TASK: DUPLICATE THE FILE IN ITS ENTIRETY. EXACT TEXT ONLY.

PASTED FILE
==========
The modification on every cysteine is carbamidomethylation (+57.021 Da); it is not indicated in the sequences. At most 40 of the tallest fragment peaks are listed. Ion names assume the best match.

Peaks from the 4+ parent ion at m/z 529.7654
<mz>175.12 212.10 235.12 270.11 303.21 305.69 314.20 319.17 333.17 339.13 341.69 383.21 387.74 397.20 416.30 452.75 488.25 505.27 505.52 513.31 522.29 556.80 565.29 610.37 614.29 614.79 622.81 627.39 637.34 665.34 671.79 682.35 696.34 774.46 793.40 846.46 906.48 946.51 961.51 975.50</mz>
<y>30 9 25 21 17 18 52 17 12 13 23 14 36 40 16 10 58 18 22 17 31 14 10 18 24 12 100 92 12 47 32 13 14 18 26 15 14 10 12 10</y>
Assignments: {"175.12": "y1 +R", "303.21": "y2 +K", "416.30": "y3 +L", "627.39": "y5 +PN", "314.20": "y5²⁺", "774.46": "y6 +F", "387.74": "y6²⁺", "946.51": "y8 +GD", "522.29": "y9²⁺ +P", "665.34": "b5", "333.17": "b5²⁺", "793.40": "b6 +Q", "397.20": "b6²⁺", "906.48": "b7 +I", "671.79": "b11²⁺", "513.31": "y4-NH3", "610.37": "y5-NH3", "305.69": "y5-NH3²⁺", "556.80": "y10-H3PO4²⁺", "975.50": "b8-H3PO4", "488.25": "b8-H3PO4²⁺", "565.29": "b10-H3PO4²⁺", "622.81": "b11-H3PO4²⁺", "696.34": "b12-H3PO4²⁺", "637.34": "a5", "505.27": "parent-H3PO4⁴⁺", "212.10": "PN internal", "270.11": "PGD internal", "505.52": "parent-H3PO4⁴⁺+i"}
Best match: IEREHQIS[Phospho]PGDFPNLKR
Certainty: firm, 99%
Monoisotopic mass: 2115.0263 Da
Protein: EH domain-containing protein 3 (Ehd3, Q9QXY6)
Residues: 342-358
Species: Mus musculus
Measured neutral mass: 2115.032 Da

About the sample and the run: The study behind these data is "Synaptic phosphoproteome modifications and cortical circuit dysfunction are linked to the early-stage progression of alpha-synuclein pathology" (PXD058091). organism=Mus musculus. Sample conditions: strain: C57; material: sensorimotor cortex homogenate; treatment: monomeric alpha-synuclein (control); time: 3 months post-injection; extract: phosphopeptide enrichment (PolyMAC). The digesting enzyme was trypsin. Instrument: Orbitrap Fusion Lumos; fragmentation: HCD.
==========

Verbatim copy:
The modification on every cysteine is carbamidomethylation (+57.021 Da); it is not indicated in the sequences. At most 40 of the tallest fragment peaks are listed. Ion names assume the best match.

Peaks from the 4+ parent ion at m/z 529.7654
<mz>175.12 212.10 235.12 270.11 303.21 305.69 314.20 319.17 333.17 339.13 341.69 383.21 387.74 397.20 416.30 452.75 488.25 505.27 505.52 513.31 522.29 556.80 565.29 610.37 614.29 614.79 622.81 627.39 637.34 665.34 671.79 682.35 696.34 774.46 793.40 846.46 906.48 946.51 961.51 975.50</mz>
<y>30 9 25 21 17 18 52 17 12 13 23 14 36 40 16 10 58 18 22 17 31 14 10 18 24 12 100 92 12 47 32 13 14 18 26 15 14 10 12 10</y>
Assignments: {"175.12": "y1 +R", "303.21": "y2 +K", "416.30": "y3 +L", "627.39": "y5 +PN", "314.20": "y5²⁺", "774.46": "y6 +F", "387.74": "y6²⁺", "946.51": "y8 +GD", "522.29": "y9²⁺ +P", "665.34": "b5", "333.17": "b5²⁺", "793.40": "b6 +Q", "397.20": "b6²⁺", "906.48": "b7 +I", "671.79": "b11²⁺", "513.31": "y4-NH3", "610.37": "y5-NH3", "305.69": "y5-NH3²⁺", "556.80": "y10-H3PO4²⁺", "975.50": "b8-H3PO4", "488.25": "b8-H3PO4²⁺", "565.29": "b10-H3PO4²⁺", "622.81": "b11-H3PO4²⁺", "696.34": "b12-H3PO4²⁺", "637.34": "a5", "505.27": "parent-H3PO4⁴⁺", "212.10": "PN internal", "270.11": "PGD internal", "505.52": "parent-H3PO4⁴⁺+i"}
Best match: IEREHQIS[Phospho]PGDFPNLKR
Certainty: firm, 99%
Monoisotopic mass: 2115.0263 Da
Protein: EH domain-containing protein 3 (Ehd3, Q9QXY6)
Residues: 342-358
Species: Mus musculus
Measured neutral mass: 2115.032 Da

About the sample and the run: The study behind these data is "Synaptic phosphoproteome modifications and cortical circuit dysfunction are linked to the early-stage progression of alpha-synuclein pathology" (PXD058091). organism=Mus musculus. Sample conditions: strain: C57; material: sensorimotor cortex homogenate; treatment: monomeric alpha-synuclein (control); time: 3 months post-injection; extract: phosphopeptide enrichment (PolyMAC). The digesting enzyme was trypsin. Instrument: Orbitrap Fusion Lumos; fragmentation: HCD.